16. By: Leong, Choi-Meng; Puah, Chin-Hong; Abu Mansor, Shazali; Evan, Lau
    Abstract: The capability of monetary aggregates to generate stable link with fundamental economic indicators verifies the effectiveness of monetary targeting. However, traditional monetary aggregates have become flawed when financial reforms take place. As official monetary aggregates fail to maintain stable link with crucial economic indicators in Malaysia, monetary targeting has been substituted by interest rate targeting. Therefore, Divisia monetary aggregates, which are considered more superior than the simple sum counterparts are used in the investigation for the case of Malaysia. The findings imply that Divisia M2 money demand is stable and is capable to generate appropriate coefficients with correct signs for the variables included. Thus, Divisia money has shed new light on the usefulness of monetary targeting in formulating monetary policy in Malaysia.
    Keywords: Divisia money; Money demand; Error-correction model
    JEL: C43 C22 E41
    Date: 2008–06
  17. By: Fang Yao
    Abstract: I explore the aggregate effects of micro lumpy labor adjustment in a prototypical RBC model, which embeds a stochastic labor duration mechanism in the spirit of Calvo(1983), and it extends this approach by introducing a Weibull-distributed labor adjustment process to capture the increasing hazard function corroborated by the micro data. My principal findings are: The aggregate labor demand equation derived from the baseline Calvostyle model corresponds to the same reduced form as the quadratic-adjustment-cost model and deep parameters have a one-to-one mapping. However, this result does not hold in general. When introducing the Weibull labor adjustment, the aggregate dynamics vary with the extent of increasing hazard function, e.g., the volatility of aggregate labor is increasing, but the persistence is decreasing in degree of the increasing hazard of the labor adjustment.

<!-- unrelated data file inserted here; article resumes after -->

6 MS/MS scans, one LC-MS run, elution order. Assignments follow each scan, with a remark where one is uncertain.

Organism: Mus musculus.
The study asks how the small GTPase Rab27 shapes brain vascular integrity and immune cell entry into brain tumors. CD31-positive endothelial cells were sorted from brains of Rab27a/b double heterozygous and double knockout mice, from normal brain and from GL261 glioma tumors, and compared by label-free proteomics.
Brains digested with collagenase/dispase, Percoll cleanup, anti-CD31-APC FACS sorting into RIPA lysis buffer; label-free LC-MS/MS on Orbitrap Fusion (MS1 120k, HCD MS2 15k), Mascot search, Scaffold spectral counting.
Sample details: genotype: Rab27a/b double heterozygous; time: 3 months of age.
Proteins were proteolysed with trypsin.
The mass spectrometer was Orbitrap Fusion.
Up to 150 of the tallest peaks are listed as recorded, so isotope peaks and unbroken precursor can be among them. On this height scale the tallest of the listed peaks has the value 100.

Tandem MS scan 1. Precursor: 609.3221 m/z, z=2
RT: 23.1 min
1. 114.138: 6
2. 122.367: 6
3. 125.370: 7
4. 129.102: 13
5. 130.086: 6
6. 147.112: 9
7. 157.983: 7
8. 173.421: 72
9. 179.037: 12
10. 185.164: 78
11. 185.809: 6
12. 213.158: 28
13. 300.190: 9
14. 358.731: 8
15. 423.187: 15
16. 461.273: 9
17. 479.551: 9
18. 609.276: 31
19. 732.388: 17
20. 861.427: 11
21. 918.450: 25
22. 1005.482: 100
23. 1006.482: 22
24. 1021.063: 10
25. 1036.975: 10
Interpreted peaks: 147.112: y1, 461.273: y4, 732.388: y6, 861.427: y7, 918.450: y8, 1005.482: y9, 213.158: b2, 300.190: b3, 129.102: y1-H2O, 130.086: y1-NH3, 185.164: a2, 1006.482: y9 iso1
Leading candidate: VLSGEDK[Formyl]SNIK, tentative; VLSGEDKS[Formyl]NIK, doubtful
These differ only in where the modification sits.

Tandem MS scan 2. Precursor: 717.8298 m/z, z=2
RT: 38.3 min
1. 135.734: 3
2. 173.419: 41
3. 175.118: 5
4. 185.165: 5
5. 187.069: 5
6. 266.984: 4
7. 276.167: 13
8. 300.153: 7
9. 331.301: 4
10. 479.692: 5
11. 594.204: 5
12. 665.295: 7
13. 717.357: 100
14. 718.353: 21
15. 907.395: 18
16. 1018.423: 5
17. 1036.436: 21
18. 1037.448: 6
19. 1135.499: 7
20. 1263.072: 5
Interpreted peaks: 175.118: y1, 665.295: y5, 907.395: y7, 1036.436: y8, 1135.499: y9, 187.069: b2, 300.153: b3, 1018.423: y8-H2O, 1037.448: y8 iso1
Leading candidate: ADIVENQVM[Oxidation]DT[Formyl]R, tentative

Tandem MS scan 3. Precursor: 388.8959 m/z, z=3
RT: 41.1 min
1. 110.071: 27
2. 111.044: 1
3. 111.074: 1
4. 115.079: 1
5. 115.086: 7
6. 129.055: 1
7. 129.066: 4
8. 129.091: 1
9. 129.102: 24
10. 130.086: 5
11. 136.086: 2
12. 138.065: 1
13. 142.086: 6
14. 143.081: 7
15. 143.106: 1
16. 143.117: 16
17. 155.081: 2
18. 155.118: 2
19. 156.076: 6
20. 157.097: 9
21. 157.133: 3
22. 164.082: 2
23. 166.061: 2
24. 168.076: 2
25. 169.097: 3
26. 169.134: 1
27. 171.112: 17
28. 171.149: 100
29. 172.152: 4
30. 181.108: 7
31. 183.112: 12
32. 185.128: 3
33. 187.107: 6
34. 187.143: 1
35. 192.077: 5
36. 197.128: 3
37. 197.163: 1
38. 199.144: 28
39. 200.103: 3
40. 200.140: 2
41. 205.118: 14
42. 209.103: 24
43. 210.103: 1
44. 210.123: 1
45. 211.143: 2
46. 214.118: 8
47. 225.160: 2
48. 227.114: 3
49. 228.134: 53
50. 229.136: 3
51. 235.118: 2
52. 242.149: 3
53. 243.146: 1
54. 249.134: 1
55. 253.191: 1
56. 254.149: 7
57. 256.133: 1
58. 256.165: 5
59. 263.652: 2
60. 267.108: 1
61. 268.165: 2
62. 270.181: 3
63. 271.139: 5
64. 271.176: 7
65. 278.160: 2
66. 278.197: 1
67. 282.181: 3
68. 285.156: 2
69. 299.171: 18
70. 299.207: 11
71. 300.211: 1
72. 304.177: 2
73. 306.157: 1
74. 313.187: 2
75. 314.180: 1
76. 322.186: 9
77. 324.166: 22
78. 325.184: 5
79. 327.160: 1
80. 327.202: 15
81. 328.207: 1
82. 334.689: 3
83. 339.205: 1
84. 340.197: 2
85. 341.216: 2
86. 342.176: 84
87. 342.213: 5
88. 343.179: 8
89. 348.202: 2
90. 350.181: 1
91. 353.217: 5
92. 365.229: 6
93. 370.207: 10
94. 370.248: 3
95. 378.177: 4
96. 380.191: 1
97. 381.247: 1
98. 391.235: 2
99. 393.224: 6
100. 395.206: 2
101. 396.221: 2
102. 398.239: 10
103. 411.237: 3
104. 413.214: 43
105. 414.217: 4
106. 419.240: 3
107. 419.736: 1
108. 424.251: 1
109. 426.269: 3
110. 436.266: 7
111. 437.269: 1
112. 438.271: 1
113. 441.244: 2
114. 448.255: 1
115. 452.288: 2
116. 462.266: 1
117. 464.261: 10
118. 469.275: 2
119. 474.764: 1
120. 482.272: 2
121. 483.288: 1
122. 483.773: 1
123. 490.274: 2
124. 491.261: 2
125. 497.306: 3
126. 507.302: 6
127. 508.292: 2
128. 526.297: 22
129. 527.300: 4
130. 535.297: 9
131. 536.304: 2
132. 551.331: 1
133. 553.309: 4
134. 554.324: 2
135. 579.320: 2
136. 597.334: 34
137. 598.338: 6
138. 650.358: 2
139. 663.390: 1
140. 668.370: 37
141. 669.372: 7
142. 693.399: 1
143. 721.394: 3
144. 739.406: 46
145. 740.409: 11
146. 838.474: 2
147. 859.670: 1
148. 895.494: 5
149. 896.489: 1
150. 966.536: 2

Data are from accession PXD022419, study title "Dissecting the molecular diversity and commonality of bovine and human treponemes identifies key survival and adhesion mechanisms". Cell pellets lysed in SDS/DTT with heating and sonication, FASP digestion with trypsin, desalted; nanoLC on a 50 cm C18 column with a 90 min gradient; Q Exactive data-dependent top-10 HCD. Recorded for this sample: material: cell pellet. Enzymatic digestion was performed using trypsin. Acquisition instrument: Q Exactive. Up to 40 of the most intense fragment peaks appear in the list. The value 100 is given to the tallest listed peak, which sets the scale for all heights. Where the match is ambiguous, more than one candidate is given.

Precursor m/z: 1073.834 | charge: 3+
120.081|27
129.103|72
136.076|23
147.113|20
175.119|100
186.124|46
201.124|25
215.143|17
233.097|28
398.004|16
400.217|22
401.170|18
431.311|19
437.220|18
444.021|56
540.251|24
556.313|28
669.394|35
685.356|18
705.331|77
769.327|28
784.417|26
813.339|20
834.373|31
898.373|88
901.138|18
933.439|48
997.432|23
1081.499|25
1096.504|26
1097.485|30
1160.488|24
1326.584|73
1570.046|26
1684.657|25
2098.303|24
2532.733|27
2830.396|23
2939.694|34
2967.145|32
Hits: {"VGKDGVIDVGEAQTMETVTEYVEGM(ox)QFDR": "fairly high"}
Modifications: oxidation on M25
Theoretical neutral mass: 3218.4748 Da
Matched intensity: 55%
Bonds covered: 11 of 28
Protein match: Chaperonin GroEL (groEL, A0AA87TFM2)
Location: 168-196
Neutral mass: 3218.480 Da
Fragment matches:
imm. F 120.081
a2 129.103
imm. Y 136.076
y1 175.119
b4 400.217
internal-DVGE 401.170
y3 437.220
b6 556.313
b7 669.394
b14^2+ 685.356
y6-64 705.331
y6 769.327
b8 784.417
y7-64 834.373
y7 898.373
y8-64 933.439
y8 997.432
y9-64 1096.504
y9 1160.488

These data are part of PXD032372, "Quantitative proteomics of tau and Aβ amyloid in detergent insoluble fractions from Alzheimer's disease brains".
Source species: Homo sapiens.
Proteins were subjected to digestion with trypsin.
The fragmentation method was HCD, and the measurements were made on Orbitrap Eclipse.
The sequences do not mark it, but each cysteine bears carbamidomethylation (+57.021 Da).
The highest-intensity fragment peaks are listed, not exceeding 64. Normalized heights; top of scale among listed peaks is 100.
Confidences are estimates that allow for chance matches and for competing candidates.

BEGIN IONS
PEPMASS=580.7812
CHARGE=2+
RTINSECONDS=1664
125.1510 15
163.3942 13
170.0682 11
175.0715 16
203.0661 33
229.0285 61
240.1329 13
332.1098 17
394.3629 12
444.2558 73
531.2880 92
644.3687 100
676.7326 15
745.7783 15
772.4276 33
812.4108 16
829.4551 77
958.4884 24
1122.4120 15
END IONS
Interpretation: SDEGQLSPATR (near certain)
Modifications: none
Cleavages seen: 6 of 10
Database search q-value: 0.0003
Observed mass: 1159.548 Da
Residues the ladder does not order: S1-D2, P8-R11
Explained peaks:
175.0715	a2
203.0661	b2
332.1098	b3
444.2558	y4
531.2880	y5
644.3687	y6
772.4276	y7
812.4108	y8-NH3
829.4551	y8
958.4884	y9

Keywords: business cycles; heterogeneous labor rigidity; increasing hazard function; Weibull distribution
    JEL: E32 E24 C68
    Date: 2008–08
  18. By: van den Hauwe, Ludwig
    Abstract: The author of this article draws special attention to two particular claims of the free bankers concerning the supposed working characteristics of a fractional-reserve free banking system which may strike the reader as questionable. The first of these relates to the alleged absence of a real-balance effect under free banking. The second relates to the free bankers´ reference to Walras´ Law as providing a rationale for the free banking system´s “offsetting” actions when confronted with changes in the public´ s demand to hold bank liabilities. This rationale is defective since it is based on an erroneous interpretation of Walras´ Law. The author´s conclusion does not imply that it is not at all possible, from a rational viewpoint, to make a plausible case for this variant of free banking, only that the argument should be freed from certain questionable tenets.
    Keywords: E0; E32; E42; E5; E51; E52
    JEL: E32 E42 E31 E51 E52 E50 E00
    Date: 2008–09–17
  19. By: Stéphane Adjemian (Université du Maine, GAINS & CEPREMAP. Contact address: Facultéde Droit et de Sciences Économiques, 72085 LE MANS Cedex 9, France.); Matthieu Darracq Pariès (European Central Bank, Kaiserstrasse 29, D-60311 Frankfurt am Main, Germany.); Stéphane Moyen (European Central Bank, Kaiserstrasse 29, D-60311 Frankfurt am Main, Germany.)